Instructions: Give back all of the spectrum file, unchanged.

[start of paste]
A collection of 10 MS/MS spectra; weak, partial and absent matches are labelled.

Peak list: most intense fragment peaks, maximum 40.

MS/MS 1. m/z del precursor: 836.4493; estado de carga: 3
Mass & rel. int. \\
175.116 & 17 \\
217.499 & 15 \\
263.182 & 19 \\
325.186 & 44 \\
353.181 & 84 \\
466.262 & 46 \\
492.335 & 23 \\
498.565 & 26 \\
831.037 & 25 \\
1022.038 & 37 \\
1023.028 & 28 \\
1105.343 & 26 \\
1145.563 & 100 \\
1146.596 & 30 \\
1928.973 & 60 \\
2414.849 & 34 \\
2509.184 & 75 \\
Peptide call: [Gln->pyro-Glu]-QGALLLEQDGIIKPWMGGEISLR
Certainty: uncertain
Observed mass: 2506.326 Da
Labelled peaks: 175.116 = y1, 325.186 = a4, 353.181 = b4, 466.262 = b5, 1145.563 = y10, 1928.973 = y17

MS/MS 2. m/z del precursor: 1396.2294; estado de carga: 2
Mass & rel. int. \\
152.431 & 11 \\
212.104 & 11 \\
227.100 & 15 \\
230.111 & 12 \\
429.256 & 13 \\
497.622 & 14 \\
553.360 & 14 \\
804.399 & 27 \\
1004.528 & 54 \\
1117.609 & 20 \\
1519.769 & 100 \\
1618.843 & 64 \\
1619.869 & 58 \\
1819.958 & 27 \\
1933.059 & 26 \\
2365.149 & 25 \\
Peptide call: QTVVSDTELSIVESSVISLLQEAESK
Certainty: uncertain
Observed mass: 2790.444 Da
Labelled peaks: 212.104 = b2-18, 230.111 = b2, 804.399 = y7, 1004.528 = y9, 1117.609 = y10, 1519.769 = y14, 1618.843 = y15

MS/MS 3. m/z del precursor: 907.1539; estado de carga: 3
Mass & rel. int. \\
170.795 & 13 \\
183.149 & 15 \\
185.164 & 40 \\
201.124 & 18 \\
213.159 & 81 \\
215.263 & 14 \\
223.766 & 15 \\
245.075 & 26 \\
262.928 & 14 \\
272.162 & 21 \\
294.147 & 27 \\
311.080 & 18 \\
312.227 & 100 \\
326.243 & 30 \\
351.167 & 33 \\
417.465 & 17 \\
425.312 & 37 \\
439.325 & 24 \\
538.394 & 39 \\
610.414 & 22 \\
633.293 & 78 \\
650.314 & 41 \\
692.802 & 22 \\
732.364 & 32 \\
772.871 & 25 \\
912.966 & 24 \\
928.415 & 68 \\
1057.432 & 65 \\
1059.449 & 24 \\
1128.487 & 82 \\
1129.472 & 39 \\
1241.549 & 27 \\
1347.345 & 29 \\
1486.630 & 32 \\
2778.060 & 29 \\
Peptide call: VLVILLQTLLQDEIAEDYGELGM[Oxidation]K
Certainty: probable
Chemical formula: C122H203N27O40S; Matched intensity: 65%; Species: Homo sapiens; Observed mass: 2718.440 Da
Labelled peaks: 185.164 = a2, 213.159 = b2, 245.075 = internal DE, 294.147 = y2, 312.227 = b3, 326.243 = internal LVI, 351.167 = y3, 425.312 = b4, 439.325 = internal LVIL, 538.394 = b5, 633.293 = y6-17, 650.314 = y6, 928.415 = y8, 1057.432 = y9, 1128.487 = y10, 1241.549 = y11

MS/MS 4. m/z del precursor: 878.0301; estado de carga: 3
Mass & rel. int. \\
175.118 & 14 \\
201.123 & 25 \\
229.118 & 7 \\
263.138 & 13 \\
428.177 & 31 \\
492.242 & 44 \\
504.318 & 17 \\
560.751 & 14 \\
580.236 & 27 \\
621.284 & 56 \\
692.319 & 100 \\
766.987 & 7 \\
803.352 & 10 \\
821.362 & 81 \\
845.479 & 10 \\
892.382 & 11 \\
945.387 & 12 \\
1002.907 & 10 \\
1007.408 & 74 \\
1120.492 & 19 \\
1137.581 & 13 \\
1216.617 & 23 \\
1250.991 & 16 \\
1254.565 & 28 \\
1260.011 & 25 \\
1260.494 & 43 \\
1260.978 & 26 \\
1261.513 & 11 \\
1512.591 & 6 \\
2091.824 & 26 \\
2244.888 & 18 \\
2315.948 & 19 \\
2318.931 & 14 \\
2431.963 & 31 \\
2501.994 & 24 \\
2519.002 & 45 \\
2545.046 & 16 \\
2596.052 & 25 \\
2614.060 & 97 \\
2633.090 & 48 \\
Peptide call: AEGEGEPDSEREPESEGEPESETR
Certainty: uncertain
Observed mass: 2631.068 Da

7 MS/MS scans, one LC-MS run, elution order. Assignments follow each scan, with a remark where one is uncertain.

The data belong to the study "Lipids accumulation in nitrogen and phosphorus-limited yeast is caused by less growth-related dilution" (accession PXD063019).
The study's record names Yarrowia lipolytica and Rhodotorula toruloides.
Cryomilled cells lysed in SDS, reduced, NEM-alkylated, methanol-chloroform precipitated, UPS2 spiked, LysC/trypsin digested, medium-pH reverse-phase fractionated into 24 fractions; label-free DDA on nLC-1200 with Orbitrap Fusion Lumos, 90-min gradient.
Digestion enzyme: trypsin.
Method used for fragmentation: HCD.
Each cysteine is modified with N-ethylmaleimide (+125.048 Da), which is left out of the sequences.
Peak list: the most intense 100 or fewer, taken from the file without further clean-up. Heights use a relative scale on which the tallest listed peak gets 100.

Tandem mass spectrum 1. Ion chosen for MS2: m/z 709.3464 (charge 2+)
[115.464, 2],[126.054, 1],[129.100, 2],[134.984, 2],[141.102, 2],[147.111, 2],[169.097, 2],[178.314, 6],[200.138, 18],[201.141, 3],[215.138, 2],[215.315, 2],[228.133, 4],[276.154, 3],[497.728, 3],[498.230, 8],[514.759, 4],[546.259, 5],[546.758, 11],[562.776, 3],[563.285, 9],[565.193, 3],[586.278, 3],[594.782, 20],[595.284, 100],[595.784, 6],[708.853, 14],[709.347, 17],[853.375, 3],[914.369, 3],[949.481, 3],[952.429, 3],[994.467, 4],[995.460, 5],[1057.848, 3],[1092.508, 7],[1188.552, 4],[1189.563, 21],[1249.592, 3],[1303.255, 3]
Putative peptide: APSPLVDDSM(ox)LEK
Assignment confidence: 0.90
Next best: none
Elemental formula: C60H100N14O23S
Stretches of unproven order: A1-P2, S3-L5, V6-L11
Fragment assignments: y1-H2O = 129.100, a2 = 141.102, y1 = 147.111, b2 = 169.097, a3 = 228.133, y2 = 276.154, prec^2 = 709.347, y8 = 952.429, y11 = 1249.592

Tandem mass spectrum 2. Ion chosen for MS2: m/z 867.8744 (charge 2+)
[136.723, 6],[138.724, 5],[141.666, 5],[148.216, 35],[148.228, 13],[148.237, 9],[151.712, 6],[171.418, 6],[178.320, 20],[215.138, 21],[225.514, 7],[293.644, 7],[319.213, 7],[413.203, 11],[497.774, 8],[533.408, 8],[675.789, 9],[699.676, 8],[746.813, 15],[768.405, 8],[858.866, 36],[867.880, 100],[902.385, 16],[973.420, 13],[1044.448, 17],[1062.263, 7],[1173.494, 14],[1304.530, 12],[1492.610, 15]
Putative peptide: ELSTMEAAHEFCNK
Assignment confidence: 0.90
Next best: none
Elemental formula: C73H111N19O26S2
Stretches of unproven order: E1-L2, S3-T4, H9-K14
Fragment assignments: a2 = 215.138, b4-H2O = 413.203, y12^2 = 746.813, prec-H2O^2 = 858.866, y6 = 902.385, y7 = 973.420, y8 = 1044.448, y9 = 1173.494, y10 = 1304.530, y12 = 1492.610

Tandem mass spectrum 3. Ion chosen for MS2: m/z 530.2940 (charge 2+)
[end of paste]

A collection of 10 MS/MS spectra; weak, partial and absent matches are labelled.

Peak list: most intense fragment peaks, maximum 40.

MS/MS 1. m/z del precursor: 836.4493; estado de carga: 3
Mass & rel. int. \\
175.116 & 17 \\
217.499 & 15 \\
263.182 & 19 \\
325.186 & 44 \\
353.181 & 84 \\
466.262 & 46 \\
492.335 & 23 \\
498.565 & 26 \\
831.037 & 25 \\
1022.038 & 37 \\
1023.028 & 28 \\
1105.343 & 26 \\
1145.563 & 100 \\
1146.596 & 30 \\
1928.973 & 60 \\
2414.849 & 34 \\
2509.184 & 75 \\
Peptide call: [Gln->pyro-Glu]-QGALLLEQDGIIKPWMGGEISLR
Certainty: uncertain
Observed mass: 2506.326 Da
Labelled peaks: 175.116 = y1, 325.186 = a4, 353.181 = b4, 466.262 = b5, 1145.563 = y10, 1928.973 = y17

MS/MS 2. m/z del precursor: 1396.2294; estado de carga: 2
Mass & rel. int. \\
152.431 & 11 \\
212.104 & 11 \\
227.100 & 15 \\
230.111 & 12 \\
429.256 & 13 \\
497.622 & 14 \\
553.360 & 14 \\
804.399 & 27 \\
1004.528 & 54 \\
1117.609 & 20 \\
1519.769 & 100 \\
1618.843 & 64 \\
1619.869 & 58 \\
1819.958 & 27 \\
1933.059 & 26 \\
2365.149 & 25 \\
Peptide call: QTVVSDTELSIVESSVISLLQEAESK
Certainty: uncertain
Observed mass: 2790.444 Da
Labelled peaks: 212.104 = b2-18, 230.111 = b2, 804.399 = y7, 1004.528 = y9, 1117.609 = y10, 1519.769 = y14, 1618.843 = y15

MS/MS 3. m/z del precursor: 907.1539; estado de carga: 3
Mass & rel. int. \\
170.795 & 13 \\
183.149 & 15 \\
185.164 & 40 \\
201.124 & 18 \\
213.159 & 81 \\
215.263 & 14 \\
223.766 & 15 \\
245.075 & 26 \\
262.928 & 14 \\
272.162 & 21 \\
294.147 & 27 \\
311.080 & 18 \\
312.227 & 100 \\
326.243 & 30 \\
351.167 & 33 \\
417.465 & 17 \\
425.312 & 37 \\
439.325 & 24 \\
538.394 & 39 \\
610.414 & 22 \\
633.293 & 78 \\
650.314 & 41 \\
692.802 & 22 \\
732.364 & 32 \\
772.871 & 25 \\
912.966 & 24 \\
928.415 & 68 \\
1057.432 & 65 \\
1059.449 & 24 \\
1128.487 & 82 \\
1129.472 & 39 \\
1241.549 & 27 \\
1347.345 & 29 \\
1486.630 & 32 \\
2778.060 & 29 \\
Peptide call: VLVILLQTLLQDEIAEDYGELGM[Oxidation]K
Certainty: probable
Chemical formula: C122H203N27O40S; Matched intensity: 65%; Species: Homo sapiens; Observed mass: 2718.440 Da
Labelled peaks: 185.164 = a2, 213.159 = b2, 245.075 = internal DE, 294.147 = y2, 312.227 = b3, 326.243 = internal LVI, 351.167 = y3, 425.312 = b4, 439.325 = internal LVIL, 538.394 = b5, 633.293 = y6-17, 650.314 = y6, 928.415 = y8, 1057.432 = y9, 1128.487 = y10, 1241.549 = y11

MS/MS 4. m/z del precursor: 878.0301; estado de carga: 3
Mass & rel. int. \\
175.118 & 14 \\
201.123 & 25 \\
229.118 & 7 \\
263.138 & 13 \\
428.177 & 31 \\
492.242 & 44 \\
504.318 & 17 \\
560.751 & 14 \\
580.236 & 27 \\
621.284 & 56 \\
692.319 & 100 \\
766.987 & 7 \\
803.352 & 10 \\
821.362 & 81 \\
845.479 & 10 \\
892.382 & 11 \\
945.387 & 12 \\
1002.907 & 10 \\
1007.408 & 74 \\
1120.492 & 19 \\
1137.581 & 13 \\
1216.617 & 23 \\
1250.991 & 16 \\
1254.565 & 28 \\
1260.011 & 25 \\
1260.494 & 43 \\
1260.978 & 26 \\
1261.513 & 11 \\
1512.591 & 6 \\
2091.824 & 26 \\
2244.888 & 18 \\
2315.948 & 19 \\
2318.931 & 14 \\
2431.963 & 31 \\
2501.994 & 24 \\
2519.002 & 45 \\
2545.046 & 16 \\
2596.052 & 25 \\
2614.060 & 97 \\
2633.090 & 48 \\
Peptide call: AEGEGEPDSEREPESEGEPESETR
Certainty: uncertain
Observed mass: 2631.068 Da

7 MS/MS scans, one LC-MS run, elution order. Assignments follow each scan, with a remark where one is uncertain.

The data belong to the study "Lipids accumulation in nitrogen and phosphorus-limited yeast is caused by less growth-related dilution" (accession PXD063019).
The study's record names Yarrowia lipolytica and Rhodotorula toruloides.
Cryomilled cells lysed in SDS, reduced, NEM-alkylated, methanol-chloroform precipitated, UPS2 spiked, LysC/trypsin digested, medium-pH reverse-phase fractionated into 24 fractions; label-free DDA on nLC-1200 with Orbitrap Fusion Lumos, 90-min gradient.
Digestion enzyme: trypsin.
Method used for fragmentation: HCD.
Each cysteine is modified with N-ethylmaleimide (+125.048 Da), which is left out of the sequences.
Peak list: the most intense 100 or fewer, taken from the file without further clean-up. Heights use a relative scale on which the tallest listed peak gets 100.

Tandem mass spectrum 1. Ion chosen for MS2: m/z 709.3464 (charge 2+)
[115.464, 2],[126.054, 1],[129.100, 2],[134.984, 2],[141.102, 2],[147.111, 2],[169.097, 2],[178.314, 6],[200.138, 18],[201.141, 3],[215.138, 2],[215.315, 2],[228.133, 4],[276.154, 3],[497.728, 3],[498.230, 8],[514.759, 4],[546.259, 5],[546.758, 11],[562.776, 3],[563.285, 9],[565.193, 3],[586.278, 3],[594.782, 20],[595.284, 100],[595.784, 6],[708.853, 14],[709.347, 17],[853.375, 3],[914.369, 3],[949.481, 3],[952.429, 3],[994.467, 4],[995.460, 5],[1057.848, 3],[1092.508, 7],[1188.552, 4],[1189.563, 21],[1249.592, 3],[1303.255, 3]
Putative peptide: APSPLVDDSM(ox)LEK
Assignment confidence: 0.90
Next best: none
Elemental formula: C60H100N14O23S
Stretches of unproven order: A1-P2, S3-L5, V6-L11
Fragment assignments: y1-H2O = 129.100, a2 = 141.102, y1 = 147.111, b2 = 169.097, a3 = 228.133, y2 = 276.154, prec^2 = 709.347, y8 = 952.429, y11 = 1249.592

Tandem mass spectrum 2. Ion chosen for MS2: m/z 867.8744 (charge 2+)
[136.723, 6],[138.724, 5],[141.666, 5],[148.216, 35],[148.228, 13],[148.237, 9],[151.712, 6],[171.418, 6],[178.320, 20],[215.138, 21],[225.514, 7],[293.644, 7],[319.213, 7],[413.203, 11],[497.774, 8],[533.408, 8],[675.789, 9],[699.676, 8],[746.813, 15],[768.405, 8],[858.866, 36],[867.880, 100],[902.385, 16],[973.420, 13],[1044.448, 17],[1062.263, 7],[1173.494, 14],[1304.530, 12],[1492.610, 15]
Putative peptide: ELSTMEAAHEFCNK
Assignment confidence: 0.90
Next best: none
Elemental formula: C73H111N19O26S2
Stretches of unproven order: E1-L2, S3-T4, H9-K14
Fragment assignments: a2 = 215.138, b4-H2O = 413.203, y12^2 = 746.813, prec-H2O^2 = 858.866, y6 = 902.385, y7 = 973.420, y8 = 1044.448, y9 = 1173.494, y10 = 1304.530, y12 = 1492.610

Tandem mass spectrum 3. Ion chosen for MS2: m/z 530.2940 (charge 2+)